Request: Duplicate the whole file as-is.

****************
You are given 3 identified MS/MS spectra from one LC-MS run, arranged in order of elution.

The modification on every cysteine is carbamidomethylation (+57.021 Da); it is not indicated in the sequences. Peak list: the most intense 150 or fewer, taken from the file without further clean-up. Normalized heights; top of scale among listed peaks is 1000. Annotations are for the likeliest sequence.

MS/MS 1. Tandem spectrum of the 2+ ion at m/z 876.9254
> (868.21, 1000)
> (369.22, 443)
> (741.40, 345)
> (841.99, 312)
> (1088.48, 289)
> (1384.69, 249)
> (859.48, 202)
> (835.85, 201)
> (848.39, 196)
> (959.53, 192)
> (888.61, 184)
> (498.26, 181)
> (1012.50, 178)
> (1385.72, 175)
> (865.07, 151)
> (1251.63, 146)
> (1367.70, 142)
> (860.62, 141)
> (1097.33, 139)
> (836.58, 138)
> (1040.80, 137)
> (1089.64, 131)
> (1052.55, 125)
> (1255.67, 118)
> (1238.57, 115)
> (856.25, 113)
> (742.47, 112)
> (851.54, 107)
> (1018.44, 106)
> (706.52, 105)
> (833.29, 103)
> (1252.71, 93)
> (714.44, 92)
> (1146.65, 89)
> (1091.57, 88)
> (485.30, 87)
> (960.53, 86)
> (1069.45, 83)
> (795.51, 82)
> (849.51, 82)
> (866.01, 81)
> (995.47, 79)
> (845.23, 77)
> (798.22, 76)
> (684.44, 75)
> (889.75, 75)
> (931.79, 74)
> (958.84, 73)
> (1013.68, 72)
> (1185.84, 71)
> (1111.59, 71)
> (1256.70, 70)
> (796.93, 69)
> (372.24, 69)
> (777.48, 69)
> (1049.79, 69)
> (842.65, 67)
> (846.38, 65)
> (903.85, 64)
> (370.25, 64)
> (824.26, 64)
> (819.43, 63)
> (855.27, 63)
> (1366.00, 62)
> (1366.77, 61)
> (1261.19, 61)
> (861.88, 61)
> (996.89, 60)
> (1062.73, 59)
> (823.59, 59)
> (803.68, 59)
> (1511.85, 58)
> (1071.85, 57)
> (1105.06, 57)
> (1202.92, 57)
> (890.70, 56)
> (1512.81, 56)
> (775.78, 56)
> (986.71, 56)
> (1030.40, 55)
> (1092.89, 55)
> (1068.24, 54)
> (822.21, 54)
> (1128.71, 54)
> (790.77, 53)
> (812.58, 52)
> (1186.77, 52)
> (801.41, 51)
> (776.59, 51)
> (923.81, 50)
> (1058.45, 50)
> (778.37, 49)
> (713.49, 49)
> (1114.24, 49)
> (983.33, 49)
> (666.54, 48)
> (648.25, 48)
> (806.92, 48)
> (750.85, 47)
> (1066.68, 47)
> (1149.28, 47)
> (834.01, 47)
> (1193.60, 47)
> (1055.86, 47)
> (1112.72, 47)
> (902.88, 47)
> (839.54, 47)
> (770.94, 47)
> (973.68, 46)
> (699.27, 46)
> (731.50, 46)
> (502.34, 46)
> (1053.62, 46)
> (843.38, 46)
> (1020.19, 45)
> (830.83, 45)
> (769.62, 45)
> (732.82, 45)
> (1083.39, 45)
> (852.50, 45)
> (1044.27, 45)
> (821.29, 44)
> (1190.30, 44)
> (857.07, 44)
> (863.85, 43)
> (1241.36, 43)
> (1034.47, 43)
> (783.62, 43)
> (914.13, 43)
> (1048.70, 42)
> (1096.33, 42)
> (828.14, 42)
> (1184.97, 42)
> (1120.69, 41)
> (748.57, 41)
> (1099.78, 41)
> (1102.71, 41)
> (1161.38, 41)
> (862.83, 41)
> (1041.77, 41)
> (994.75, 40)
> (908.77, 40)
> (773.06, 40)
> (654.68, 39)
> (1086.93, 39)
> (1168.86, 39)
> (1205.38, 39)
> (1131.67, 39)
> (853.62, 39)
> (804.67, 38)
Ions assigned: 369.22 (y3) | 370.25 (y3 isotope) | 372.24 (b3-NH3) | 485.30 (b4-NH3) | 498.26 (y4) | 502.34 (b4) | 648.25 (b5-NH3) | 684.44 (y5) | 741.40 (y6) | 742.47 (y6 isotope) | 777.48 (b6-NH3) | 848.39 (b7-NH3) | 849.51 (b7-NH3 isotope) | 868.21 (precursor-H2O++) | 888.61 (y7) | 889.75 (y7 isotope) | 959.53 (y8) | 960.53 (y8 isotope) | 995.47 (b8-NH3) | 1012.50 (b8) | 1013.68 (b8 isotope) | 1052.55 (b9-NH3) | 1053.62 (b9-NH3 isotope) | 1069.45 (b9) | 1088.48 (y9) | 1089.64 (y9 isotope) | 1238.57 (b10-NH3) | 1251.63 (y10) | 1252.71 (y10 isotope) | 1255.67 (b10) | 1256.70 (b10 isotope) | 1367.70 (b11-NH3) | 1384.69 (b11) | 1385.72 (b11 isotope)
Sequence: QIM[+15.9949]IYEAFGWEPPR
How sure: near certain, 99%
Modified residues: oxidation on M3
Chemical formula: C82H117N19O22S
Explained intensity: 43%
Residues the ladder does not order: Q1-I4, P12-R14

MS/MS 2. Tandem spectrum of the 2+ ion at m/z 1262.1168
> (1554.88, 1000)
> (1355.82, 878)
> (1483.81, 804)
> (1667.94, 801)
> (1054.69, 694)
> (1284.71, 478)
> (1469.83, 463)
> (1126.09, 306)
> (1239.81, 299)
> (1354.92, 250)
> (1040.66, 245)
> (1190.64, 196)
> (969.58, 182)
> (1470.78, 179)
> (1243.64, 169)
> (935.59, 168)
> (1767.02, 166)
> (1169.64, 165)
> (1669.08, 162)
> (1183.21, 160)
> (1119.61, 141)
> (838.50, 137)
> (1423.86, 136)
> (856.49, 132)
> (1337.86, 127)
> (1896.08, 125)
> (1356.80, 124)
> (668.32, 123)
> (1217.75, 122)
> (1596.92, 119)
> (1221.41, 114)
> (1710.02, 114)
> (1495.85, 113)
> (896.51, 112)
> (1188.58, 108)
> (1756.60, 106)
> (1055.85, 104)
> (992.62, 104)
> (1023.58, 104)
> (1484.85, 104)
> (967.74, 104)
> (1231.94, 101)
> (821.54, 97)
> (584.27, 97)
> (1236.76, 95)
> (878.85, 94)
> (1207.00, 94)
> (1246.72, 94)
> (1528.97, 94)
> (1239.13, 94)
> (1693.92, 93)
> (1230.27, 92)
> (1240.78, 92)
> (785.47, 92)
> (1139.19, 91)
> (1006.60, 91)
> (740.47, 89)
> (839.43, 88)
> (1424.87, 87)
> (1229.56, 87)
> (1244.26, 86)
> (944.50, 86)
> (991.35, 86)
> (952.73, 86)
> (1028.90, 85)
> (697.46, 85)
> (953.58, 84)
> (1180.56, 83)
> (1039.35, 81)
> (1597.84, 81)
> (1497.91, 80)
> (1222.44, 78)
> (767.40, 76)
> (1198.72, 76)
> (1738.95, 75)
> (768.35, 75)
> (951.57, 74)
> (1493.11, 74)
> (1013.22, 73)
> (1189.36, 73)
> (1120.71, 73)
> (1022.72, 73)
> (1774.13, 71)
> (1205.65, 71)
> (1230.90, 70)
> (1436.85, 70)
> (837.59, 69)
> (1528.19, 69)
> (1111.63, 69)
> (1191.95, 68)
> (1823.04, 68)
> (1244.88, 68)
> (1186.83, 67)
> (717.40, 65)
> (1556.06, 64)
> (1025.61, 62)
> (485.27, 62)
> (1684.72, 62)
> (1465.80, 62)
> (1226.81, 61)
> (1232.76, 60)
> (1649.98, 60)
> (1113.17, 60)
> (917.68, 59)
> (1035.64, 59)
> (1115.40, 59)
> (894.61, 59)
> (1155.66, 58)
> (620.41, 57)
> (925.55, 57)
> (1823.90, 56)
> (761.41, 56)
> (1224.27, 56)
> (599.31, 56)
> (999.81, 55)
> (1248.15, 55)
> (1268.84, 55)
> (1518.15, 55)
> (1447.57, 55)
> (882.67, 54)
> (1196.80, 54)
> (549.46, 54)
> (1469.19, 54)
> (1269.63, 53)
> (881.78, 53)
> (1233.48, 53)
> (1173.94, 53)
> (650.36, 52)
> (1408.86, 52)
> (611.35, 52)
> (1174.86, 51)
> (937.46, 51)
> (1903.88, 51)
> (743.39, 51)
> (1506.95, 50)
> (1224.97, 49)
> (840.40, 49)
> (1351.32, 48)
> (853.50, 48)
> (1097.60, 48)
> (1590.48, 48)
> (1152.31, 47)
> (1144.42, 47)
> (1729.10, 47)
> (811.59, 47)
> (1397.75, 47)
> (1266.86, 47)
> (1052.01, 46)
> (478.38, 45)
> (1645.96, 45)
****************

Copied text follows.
You are given 3 identified MS/MS spectra from one LC-MS run, arranged in order of elution.

The modification on every cysteine is carbamidomethylation (+57.021 Da); it is not indicated in the sequences. Peak list: the most intense 150 or fewer, taken from the file without further clean-up. Normalized heights; top of scale among listed peaks is 1000. Annotations are for the likeliest sequence.

MS/MS 1. Tandem spectrum of the 2+ ion at m/z 876.9254
> (868.21, 1000)
> (369.22, 443)
> (741.40, 345)
> (841.99, 312)
> (1088.48, 289)
> (1384.69, 249)
> (859.48, 202)
> (835.85, 201)
> (848.39, 196)
> (959.53, 192)
> (888.61, 184)
> (498.26, 181)
> (1012.50, 178)
> (1385.72, 175)
> (865.07, 151)
> (1251.63, 146)
> (1367.70, 142)
> (860.62, 141)
> (1097.33, 139)
> (836.58, 138)
> (1040.80, 137)
> (1089.64, 131)
> (1052.55, 125)
> (1255.67, 118)
> (1238.57, 115)
> (856.25, 113)
> (742.47, 112)
> (851.54, 107)
> (1018.44, 106)
> (706.52, 105)
> (833.29, 103)
> (1252.71, 93)
> (714.44, 92)
> (1146.65, 89)
> (1091.57, 88)
> (485.30, 87)
> (960.53, 86)
> (1069.45, 83)
> (795.51, 82)
> (849.51, 82)
> (866.01, 81)
> (995.47, 79)
> (845.23, 77)
> (798.22, 76)
> (684.44, 75)
> (889.75, 75)
> (931.79, 74)
> (958.84, 73)
> (1013.68, 72)
> (1185.84, 71)
> (1111.59, 71)
> (1256.70, 70)
> (796.93, 69)
> (372.24, 69)
> (777.48, 69)
> (1049.79, 69)
> (842.65, 67)
> (846.38, 65)
> (903.85, 64)
> (370.25, 64)
> (824.26, 64)
> (819.43, 63)
> (855.27, 63)
> (1366.00, 62)
> (1366.77, 61)
> (1261.19, 61)
> (861.88, 61)
> (996.89, 60)
> (1062.73, 59)
> (823.59, 59)
> (803.68, 59)
> (1511.85, 58)
> (1071.85, 57)
> (1105.06, 57)
> (1202.92, 57)
> (890.70, 56)
> (1512.81, 56)
> (775.78, 56)
> (986.71, 56)
> (1030.40, 55)
> (1092.89, 55)
> (1068.24, 54)
> (822.21, 54)
> (1128.71, 54)
> (790.77, 53)
> (812.58, 52)
> (1186.77, 52)
> (801.41, 51)
> (776.59, 51)
> (923.81, 50)
> (1058.45, 50)
> (778.37, 49)
> (713.49, 49)
> (1114.24, 49)
> (983.33, 49)
> (666.54, 48)
> (648.25, 48)
> (806.92, 48)
> (750.85, 47)
> (1066.68, 47)
> (1149.28, 47)
> (834.01, 47)
> (1193.60, 47)
> (1055.86, 47)
> (1112.72, 47)
> (902.88, 47)
> (839.54, 47)
> (770.94, 47)
> (973.68, 46)
> (699.27, 46)
> (731.50, 46)
> (502.34, 46)
> (1053.62, 46)
> (843.38, 46)
> (1020.19, 45)
> (830.83, 45)
> (769.62, 45)
> (732.82, 45)
> (1083.39, 45)
> (852.50, 45)
> (1044.27, 45)
> (821.29, 44)
> (1190.30, 44)
> (857.07, 44)
> (863.85, 43)
> (1241.36, 43)
> (1034.47, 43)
> (783.62, 43)
> (914.13, 43)
> (1048.70, 42)
> (1096.33, 42)
> (828.14, 42)
> (1184.97, 42)
> (1120.69, 41)
> (748.57, 41)
> (1099.78, 41)
> (1102.71, 41)
> (1161.38, 41)
> (862.83, 41)
> (1041.77, 41)
> (994.75, 40)
> (908.77, 40)
> (773.06, 40)
> (654.68, 39)
> (1086.93, 39)
> (1168.86, 39)
> (1205.38, 39)
> (1131.67, 39)
> (853.62, 39)
> (804.67, 38)
Ions assigned: 369.22 (y3) | 370.25 (y3 isotope) | 372.24 (b3-NH3) | 485.30 (b4-NH3) | 498.26 (y4) | 502.34 (b4) | 648.25 (b5-NH3) | 684.44 (y5) | 741.40 (y6) | 742.47 (y6 isotope) | 777.48 (b6-NH3) | 848.39 (b7-NH3) | 849.51 (b7-NH3 isotope) | 868.21 (precursor-H2O++) | 888.61 (y7) | 889.75 (y7 isotope) | 959.53 (y8) | 960.53 (y8 isotope) | 995.47 (b8-NH3) | 1012.50 (b8) | 1013.68 (b8 isotope) | 1052.55 (b9-NH3) | 1053.62 (b9-NH3 isotope) | 1069.45 (b9) | 1088.48 (y9) | 1089.64 (y9 isotope) | 1238.57 (b10-NH3) | 1251.63 (y10) | 1252.71 (y10 isotope) | 1255.67 (b10) | 1256.70 (b10 isotope) | 1367.70 (b11-NH3) | 1384.69 (b11) | 1385.72 (b11 isotope)
Sequence: QIM[+15.9949]IYEAFGWEPPR
How sure: near certain, 99%
Modified residues: oxidation on M3
Chemical formula: C82H117N19O22S
Explained intensity: 43%
Residues the ladder does not order: Q1-I4, P12-R14

MS/MS 2. Tandem spectrum of the 2+ ion at m/z 1262.1168
> (1554.88, 1000)
> (1355.82, 878)
> (1483.81, 804)
> (1667.94, 801)
> (1054.69, 694)
> (1284.71, 478)
> (1469.83, 463)
> (1126.09, 306)
> (1239.81, 299)
> (1354.92, 250)
> (1040.66, 245)
> (1190.64, 196)
> (969.58, 182)
> (1470.78, 179)
> (1243.64, 169)
> (935.59, 168)
> (1767.02, 166)
> (1169.64, 165)
> (1669.08, 162)
> (1183.21, 160)
> (1119.61, 141)
> (838.50, 137)
> (1423.86, 136)
> (856.49, 132)
> (1337.86, 127)
> (1896.08, 125)
> (1356.80, 124)
> (668.32, 123)
> (1217.75, 122)
> (1596.92, 119)
> (1221.41, 114)
> (1710.02, 114)
> (1495.85, 113)
> (896.51, 112)
> (1188.58, 108)
> (1756.60, 106)
> (1055.85, 104)
> (992.62, 104)
> (1023.58, 104)
> (1484.85, 104)
> (967.74, 104)
> (1231.94, 101)
> (821.54, 97)
> (584.27, 97)
> (1236.76, 95)
> (878.85, 94)
> (1207.00, 94)
> (1246.72, 94)
> (1528.97, 94)
> (1239.13, 94)
> (1693.92, 93)
> (1230.27, 92)
> (1240.78, 92)
> (785.47, 92)
> (1139.19, 91)
> (1006.60, 91)
> (740.47, 89)
> (839.43, 88)
> (1424.87, 87)
> (1229.56, 87)
> (1244.26, 86)
> (944.50, 86)
> (991.35, 86)
> (952.73, 86)
> (1028.90, 85)
> (697.46, 85)
> (953.58, 84)
> (1180.56, 83)
> (1039.35, 81)
> (1597.84, 81)
> (1497.91, 80)
> (1222.44, 78)
> (767.40, 76)
> (1198.72, 76)
> (1738.95, 75)
> (768.35, 75)
> (951.57, 74)
> (1493.11, 74)
> (1013.22, 73)
> (1189.36, 73)
> (1120.71, 73)
> (1022.72, 73)
> (1774.13, 71)
> (1205.65, 71)
> (1230.90, 70)
> (1436.85, 70)
> (837.59, 69)
> (1528.19, 69)
> (1111.63, 69)
> (1191.95, 68)
> (1823.04, 68)
> (1244.88, 68)
> (1186.83, 67)
> (717.40, 65)
> (1556.06, 64)
> (1025.61, 62)
> (485.27, 62)
> (1684.72, 62)
> (1465.80, 62)
> (1226.81, 61)
> (1232.76, 60)
> (1649.98, 60)
> (1113.17, 60)
> (917.68, 59)
> (1035.64, 59)
> (1115.40, 59)
> (894.61, 59)
> (1155.66, 58)
> (620.41, 57)
> (925.55, 57)
> (1823.90, 56)
> (761.41, 56)
> (1224.27, 56)
> (599.31, 56)
> (999.81, 55)
> (1248.15, 55)
> (1268.84, 55)
> (1518.15, 55)
> (1447.57, 55)
> (882.67, 54)
> (1196.80, 54)
> (549.46, 54)
> (1469.19, 54)
> (1269.63, 53)
> (881.78, 53)
> (1233.48, 53)
> (1173.94, 53)
> (650.36, 52)
> (1408.86, 52)
> (611.35, 52)
> (1174.86, 51)
> (937.46, 51)
> (1903.88, 51)
> (743.39, 51)
> (1506.95, 50)
> (1224.97, 49)
> (840.40, 49)
> (1351.32, 48)
> (853.50, 48)
> (1097.60, 48)
> (1590.48, 48)
> (1152.31, 47)
> (1144.42, 47)
> (1729.10, 47)
> (811.59, 47)
> (1397.75, 47)
> (1266.86, 47)
> (1052.01, 46)
> (478.38, 45)
> (1645.96, 45)